10 IRISH THEATRE companies have come together to bring about gender equality in their arena – and the move will include gender-blind casting and unconscious bias training for some of them.
After 18 months of work, Gender Equality in Practice in Irish Theatre was launched today. This is the gender equality policy of The Abbey Theatre, Cork Midsummer Festival, The Corn Exchange, Druid Theatre, The Everyman, Dublin Theatre Festival, Fishamble: The New Play Company, The Gate Theatre, The Lir Academy, Rough Magic Theatre Company.
This significant move comes in the wake of the launch of Waking the Feminists three years ago, which aimed to bring about awareness of the need for gender equality in Irish theatre.
This latest move is fully supported by the Department of Culture, Heritage and the Gaeltacht, and Minister Josepha Madigan TD commented today:
The 10 theatre companies involved in the working group have come together to demonstrate the power of collaboration within the cultural sector in Ireland, to share expertise, support and learnings and enhance the possibilities for women in the Irish theatre sector. It is vital that women’s voices are allowed to reverberate on stage, across the cultural sector and across society as a whole.
Gender Equality in Practice in Irish Theatre began after #WakingTheFeminists drew international attention to the gender inequality that then existed within Irish theatre.
While each organisation has its own policy, together the 10 agreed on the following. However, it’s understood that the measures don’t apply in a blanket fashion to all 10 organisations.
- Gender blind readings for plays
- Unconscious bias training for all staff
- Achieve equality of gender of board members
- 50% of a new play commissions to be allocated to women writers
- Gender blind casting
- Addition of Dignity at Work clauses to employees charter
- Re-examination of the female canon
- Work with third level institution to encourage gender parity in areas that do not reflect equality of gender.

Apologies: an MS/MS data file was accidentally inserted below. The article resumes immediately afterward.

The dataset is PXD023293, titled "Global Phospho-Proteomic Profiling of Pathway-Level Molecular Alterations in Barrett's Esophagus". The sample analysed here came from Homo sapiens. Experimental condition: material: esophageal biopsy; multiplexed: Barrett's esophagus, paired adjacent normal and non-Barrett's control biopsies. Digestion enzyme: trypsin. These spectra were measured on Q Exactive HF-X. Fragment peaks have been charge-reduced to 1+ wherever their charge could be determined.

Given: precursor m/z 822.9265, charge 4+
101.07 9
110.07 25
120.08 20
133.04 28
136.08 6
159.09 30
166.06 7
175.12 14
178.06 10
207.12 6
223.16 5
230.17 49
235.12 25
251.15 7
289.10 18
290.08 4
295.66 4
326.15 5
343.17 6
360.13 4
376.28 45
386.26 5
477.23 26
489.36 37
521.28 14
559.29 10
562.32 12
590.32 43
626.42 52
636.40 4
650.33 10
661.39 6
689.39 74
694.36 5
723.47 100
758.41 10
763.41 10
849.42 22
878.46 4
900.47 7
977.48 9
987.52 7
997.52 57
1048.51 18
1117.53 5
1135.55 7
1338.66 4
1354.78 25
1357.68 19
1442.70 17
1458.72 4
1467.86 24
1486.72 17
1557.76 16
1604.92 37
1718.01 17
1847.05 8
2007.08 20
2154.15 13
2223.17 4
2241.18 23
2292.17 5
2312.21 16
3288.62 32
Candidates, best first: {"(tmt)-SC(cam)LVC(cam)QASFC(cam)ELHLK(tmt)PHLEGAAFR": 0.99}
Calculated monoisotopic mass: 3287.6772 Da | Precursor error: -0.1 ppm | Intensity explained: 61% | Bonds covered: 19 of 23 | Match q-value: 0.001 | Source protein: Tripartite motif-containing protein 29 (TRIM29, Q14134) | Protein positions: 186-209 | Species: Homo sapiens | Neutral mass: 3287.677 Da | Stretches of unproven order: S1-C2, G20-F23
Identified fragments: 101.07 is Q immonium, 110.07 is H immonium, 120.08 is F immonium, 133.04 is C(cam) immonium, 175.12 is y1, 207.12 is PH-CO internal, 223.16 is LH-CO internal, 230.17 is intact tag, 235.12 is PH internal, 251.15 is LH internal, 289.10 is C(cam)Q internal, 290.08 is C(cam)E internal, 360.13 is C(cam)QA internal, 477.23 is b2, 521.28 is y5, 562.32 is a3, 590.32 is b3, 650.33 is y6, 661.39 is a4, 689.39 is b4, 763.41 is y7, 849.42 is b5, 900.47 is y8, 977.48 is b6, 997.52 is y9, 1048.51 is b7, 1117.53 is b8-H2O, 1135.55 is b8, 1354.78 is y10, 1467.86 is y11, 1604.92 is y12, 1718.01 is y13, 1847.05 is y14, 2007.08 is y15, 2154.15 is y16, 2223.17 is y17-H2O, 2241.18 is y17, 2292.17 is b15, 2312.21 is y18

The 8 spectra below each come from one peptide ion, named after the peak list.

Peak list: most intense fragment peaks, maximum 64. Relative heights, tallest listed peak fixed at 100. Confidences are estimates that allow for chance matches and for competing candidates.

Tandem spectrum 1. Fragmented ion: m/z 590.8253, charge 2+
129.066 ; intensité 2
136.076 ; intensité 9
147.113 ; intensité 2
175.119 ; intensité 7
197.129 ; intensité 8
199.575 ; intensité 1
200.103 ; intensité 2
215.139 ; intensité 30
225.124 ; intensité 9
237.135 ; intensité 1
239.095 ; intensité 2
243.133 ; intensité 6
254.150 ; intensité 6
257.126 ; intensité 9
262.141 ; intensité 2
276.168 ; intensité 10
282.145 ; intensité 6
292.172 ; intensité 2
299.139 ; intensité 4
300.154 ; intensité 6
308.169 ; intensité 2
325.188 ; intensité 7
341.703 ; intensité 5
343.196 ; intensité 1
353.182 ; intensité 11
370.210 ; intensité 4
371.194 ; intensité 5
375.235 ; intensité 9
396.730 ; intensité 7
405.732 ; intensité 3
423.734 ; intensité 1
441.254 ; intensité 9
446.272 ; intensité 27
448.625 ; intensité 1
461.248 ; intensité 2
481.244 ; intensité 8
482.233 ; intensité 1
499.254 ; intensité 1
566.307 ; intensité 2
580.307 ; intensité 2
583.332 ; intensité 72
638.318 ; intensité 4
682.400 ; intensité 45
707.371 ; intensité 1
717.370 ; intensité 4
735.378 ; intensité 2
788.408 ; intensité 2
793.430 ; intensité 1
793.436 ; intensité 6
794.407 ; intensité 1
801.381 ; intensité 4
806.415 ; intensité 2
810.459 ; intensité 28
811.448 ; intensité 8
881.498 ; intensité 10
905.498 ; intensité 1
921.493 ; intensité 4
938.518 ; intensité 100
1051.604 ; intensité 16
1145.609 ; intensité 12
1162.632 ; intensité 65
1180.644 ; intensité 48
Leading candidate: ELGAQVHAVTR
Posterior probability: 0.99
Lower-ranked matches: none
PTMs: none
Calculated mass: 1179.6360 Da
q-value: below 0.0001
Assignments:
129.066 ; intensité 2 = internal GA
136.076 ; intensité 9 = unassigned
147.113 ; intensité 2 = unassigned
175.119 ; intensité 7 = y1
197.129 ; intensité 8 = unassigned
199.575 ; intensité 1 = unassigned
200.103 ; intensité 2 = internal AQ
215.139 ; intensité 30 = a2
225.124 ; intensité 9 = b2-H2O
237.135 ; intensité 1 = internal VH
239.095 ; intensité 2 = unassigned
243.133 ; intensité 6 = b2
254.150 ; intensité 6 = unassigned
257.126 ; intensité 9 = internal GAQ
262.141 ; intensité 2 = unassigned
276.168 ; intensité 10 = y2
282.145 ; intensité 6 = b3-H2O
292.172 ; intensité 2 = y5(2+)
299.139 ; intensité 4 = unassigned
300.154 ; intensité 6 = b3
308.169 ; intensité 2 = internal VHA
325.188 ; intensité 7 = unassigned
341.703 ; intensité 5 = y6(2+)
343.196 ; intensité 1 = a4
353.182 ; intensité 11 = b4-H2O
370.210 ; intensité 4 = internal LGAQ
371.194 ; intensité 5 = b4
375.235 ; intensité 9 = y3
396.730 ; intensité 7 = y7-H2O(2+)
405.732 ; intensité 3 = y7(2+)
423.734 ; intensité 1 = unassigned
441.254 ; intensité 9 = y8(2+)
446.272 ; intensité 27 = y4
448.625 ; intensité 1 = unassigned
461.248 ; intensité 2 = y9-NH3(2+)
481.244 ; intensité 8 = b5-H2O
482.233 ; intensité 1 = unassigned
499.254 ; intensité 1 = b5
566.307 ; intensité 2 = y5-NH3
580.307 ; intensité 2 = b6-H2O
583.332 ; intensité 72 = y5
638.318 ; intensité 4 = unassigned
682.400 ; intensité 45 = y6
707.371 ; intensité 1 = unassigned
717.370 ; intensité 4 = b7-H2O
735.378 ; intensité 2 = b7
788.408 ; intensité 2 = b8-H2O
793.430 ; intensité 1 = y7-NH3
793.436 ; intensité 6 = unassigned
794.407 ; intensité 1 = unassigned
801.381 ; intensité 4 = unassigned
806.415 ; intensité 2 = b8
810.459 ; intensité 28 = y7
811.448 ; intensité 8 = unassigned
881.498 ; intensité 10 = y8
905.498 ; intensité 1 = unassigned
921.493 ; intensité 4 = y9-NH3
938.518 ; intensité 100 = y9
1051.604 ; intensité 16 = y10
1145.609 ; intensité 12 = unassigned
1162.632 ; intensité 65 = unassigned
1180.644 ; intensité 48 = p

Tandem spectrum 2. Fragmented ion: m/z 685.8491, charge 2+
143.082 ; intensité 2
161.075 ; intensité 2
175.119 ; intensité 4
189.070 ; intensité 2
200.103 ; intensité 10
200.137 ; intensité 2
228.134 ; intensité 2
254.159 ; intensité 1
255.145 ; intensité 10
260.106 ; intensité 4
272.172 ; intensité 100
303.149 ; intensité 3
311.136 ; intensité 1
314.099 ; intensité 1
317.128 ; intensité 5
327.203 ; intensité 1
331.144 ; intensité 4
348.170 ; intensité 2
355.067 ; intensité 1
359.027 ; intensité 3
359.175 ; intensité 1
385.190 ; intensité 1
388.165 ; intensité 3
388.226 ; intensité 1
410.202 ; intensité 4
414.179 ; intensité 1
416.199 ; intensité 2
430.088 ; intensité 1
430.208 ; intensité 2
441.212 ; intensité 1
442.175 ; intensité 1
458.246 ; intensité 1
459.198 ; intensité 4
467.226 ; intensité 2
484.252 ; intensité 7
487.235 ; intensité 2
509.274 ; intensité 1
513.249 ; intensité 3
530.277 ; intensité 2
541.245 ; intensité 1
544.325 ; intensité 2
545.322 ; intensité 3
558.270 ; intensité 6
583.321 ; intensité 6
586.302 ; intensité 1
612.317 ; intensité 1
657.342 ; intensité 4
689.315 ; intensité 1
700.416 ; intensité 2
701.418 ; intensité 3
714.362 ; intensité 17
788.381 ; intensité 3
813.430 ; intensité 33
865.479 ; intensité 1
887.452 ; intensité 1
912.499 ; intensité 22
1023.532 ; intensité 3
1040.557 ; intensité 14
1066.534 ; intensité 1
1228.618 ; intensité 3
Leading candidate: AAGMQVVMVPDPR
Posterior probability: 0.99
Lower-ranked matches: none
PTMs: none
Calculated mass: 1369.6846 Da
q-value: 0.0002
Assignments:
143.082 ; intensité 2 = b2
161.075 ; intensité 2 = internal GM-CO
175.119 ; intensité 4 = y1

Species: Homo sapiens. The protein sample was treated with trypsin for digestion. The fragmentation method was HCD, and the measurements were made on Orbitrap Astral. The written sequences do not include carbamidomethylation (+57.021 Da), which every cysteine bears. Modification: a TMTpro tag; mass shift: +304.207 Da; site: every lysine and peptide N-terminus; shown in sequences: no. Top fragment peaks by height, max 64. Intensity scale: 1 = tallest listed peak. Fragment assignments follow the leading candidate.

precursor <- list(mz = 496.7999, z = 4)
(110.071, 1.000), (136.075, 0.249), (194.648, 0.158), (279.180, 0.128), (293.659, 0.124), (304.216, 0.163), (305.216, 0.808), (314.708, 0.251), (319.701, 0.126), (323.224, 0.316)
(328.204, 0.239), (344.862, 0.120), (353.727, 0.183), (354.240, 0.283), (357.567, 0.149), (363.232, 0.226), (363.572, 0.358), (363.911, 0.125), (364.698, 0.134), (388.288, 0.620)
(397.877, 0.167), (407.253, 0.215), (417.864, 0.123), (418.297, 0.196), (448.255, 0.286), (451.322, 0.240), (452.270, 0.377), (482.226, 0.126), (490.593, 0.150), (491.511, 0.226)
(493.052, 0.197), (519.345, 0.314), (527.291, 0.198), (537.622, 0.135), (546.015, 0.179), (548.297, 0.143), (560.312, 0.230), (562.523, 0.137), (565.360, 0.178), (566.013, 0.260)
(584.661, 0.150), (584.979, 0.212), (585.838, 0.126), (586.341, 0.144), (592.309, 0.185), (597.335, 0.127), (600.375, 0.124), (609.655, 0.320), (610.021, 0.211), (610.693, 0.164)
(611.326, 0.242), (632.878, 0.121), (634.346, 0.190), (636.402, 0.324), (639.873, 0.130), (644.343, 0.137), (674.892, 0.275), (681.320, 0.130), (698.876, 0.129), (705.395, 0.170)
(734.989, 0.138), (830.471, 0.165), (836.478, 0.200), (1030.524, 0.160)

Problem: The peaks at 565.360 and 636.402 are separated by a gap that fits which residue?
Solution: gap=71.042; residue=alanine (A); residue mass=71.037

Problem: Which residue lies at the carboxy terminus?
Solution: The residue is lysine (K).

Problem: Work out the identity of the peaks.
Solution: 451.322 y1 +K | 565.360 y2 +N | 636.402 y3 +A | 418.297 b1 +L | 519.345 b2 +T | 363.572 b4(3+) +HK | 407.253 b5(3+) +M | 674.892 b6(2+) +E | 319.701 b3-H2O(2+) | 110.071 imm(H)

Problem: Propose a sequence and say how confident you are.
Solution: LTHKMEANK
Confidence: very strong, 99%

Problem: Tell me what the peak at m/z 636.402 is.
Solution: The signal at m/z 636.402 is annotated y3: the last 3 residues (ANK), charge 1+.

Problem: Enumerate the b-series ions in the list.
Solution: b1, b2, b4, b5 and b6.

- To achieve gender balance in programming within a five-year period.
Over the past year and a half, the 10 organisations agreed that the process had to be a learning experience and say that the amount of time it took to achieve the policies is an indication of the commitment to the subsequent outcomes of the process.
All policy statements have been ratified by the boards of the theatre organisations. The policies are now active and all involved have undertaken to review their progress and measure results regularly.
The organisations say they feel they are leading the way for other art forms who have yet to address gender equality in their respective sectors. They also hope that their policies will provide a template for other theatre organisations and cultural sectors to adopt.
Lynne Parker of Rough Magic Theatre Company said: “Theatre is by definition a visible sector, and a great deal of focus had been given to incidents within specific organisations; we are pleased to use that visibility to take a lead in identifying a robust, clear and decent code of practice that has currency throughout theatre in Ireland, and which can offer guidance for other sectors that may be equally in need of reform.”
More details are available on www.wakingthefeminists.ie